July 26, 2021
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Gardening principles

By: Irene Hilsendager
July 23, 2021

In order to keep your annuals in bloom, remove all spent flowers and any leaves that turn yellow. Occasionally pinching back your plants will encourage them to be bushier and flower more profusely. Use pruning shears or scissors to remove all dead flowers from annuals at least once a week from early summer to fall. When the plants begin to look exhausted or winter is around the corner, allow a few flowers to develop seeds to sow and grow next season.

Annuals do not care for manure or heavy fertilizer. Too much nitrogen results in plants with too many leaves, too many stems and too few flowers. The only manure suitable for use on annuals is composted manure that is thoroughly worked into the soil before planting. 

Some annuals need a rest from flowering if allowed to take a blooming break, they often come back bigger and better in late summer and early fall. Don’t worry if your marigolds or nasturtiums look healthy but have only a few flowers in the heat of summer. As the nights become longer and cooler, they will come back into bloom again.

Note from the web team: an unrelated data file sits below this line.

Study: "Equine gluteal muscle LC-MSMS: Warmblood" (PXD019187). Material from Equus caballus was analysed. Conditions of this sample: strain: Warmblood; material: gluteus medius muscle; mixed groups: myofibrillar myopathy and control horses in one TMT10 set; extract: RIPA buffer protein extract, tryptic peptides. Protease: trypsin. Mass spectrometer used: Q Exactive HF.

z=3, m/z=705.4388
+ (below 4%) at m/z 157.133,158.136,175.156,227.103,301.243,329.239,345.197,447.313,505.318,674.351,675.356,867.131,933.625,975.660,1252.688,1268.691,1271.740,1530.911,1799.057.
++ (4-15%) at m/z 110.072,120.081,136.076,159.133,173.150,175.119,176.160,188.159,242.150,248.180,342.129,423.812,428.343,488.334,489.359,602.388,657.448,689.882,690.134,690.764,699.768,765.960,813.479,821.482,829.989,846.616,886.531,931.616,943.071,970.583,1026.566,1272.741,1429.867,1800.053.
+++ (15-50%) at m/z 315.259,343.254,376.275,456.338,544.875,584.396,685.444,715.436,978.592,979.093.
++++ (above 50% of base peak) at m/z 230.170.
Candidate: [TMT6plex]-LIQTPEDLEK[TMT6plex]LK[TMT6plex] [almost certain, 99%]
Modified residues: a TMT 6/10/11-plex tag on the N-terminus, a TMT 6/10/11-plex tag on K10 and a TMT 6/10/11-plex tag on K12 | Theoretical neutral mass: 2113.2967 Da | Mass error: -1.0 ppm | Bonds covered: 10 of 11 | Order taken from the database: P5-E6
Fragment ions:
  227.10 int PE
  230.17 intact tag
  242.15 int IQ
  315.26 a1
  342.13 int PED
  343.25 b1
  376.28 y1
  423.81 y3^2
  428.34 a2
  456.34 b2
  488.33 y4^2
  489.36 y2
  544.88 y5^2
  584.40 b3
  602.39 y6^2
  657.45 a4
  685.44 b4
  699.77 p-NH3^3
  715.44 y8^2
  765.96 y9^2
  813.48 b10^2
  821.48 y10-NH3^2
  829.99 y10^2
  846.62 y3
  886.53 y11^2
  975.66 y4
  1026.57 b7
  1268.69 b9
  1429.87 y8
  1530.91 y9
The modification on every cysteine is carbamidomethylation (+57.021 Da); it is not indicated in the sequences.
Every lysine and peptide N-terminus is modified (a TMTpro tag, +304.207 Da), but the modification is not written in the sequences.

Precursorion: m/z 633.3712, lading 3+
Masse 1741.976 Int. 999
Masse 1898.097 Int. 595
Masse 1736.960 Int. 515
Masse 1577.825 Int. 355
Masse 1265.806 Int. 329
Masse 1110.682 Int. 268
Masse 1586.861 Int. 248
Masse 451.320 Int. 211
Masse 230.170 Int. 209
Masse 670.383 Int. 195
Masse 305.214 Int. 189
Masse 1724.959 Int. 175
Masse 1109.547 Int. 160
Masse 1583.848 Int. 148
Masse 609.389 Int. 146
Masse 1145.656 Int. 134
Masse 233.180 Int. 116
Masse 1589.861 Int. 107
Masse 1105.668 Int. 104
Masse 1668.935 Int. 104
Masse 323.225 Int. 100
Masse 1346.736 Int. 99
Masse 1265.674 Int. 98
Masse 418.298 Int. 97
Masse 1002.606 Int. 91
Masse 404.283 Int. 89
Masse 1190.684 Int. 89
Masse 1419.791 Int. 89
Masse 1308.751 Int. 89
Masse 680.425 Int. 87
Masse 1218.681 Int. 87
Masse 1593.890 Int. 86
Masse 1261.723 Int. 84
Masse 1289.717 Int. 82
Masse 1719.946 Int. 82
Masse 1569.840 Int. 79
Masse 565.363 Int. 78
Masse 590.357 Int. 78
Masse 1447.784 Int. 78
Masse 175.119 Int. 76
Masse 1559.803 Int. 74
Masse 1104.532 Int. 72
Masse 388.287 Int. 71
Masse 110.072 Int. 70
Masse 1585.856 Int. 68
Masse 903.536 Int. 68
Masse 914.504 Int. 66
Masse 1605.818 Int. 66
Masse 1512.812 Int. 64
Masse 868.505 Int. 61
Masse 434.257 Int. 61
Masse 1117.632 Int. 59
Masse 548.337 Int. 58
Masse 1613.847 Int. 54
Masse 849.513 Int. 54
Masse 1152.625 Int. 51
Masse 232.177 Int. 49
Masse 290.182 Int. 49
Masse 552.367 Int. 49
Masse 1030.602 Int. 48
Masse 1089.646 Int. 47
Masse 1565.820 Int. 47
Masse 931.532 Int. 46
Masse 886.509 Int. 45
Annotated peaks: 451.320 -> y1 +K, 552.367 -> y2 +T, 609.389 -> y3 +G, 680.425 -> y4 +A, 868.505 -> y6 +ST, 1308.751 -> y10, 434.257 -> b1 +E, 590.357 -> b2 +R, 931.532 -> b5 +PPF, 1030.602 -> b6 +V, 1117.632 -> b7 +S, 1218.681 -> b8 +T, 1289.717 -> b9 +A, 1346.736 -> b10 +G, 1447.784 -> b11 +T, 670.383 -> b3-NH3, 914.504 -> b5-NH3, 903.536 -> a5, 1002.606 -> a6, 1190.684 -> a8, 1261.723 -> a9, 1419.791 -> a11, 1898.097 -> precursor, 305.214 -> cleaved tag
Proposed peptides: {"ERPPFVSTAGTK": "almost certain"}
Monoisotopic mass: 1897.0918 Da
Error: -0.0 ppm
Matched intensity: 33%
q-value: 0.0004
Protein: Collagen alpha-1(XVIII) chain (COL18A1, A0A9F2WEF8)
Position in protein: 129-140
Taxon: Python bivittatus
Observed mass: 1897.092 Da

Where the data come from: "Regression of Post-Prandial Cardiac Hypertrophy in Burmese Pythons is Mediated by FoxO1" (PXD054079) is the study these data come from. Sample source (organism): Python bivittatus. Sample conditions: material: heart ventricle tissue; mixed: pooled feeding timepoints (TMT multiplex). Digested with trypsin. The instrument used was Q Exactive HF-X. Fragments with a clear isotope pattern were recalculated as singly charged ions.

Wax begonias are among the most versatile annuals. They grow well in sun or shade and are resistant to most pest and diseases and don’t take a lot of maintenance once they are established. The types sold as bedding plants bloom freely from early summer to frost which will provide a mass of white, red, or pink color offset with light or dark green, bronze or red foliage. Begonia seeds are tiny but strong. Sow begonia seeds indoors by pressing them lightly into damp seed starting mix, but don’t cover them. They are fine and need plenty of light to germinate. Water the seed-starting mix from below to avoid disturbing the seeds, soaking the base of the flat in a larger container of water. When the surface is moist, remove the flat and let it drip before putting it back into a semi-shaded spot.